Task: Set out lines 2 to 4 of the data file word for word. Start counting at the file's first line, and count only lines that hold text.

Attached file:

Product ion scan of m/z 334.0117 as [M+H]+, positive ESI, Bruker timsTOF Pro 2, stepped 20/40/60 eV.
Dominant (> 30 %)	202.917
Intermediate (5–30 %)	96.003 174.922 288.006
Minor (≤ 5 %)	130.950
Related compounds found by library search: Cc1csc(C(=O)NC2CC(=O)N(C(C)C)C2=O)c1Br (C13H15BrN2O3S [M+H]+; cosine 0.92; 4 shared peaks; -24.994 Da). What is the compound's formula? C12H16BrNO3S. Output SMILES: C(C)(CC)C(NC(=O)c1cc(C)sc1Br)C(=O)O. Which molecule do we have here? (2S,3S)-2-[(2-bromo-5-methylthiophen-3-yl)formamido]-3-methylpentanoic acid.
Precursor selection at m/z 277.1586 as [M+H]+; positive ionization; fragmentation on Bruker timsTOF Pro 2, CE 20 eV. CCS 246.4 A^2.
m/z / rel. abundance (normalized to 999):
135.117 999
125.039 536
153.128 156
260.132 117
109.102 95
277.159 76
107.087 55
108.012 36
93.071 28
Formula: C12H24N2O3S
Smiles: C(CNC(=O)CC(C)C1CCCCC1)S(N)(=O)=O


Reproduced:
Dominant (> 30 %)	202.917
Intermediate (5–30 %)	96.003 174.922 288.006
Minor (≤ 5 %)	130.950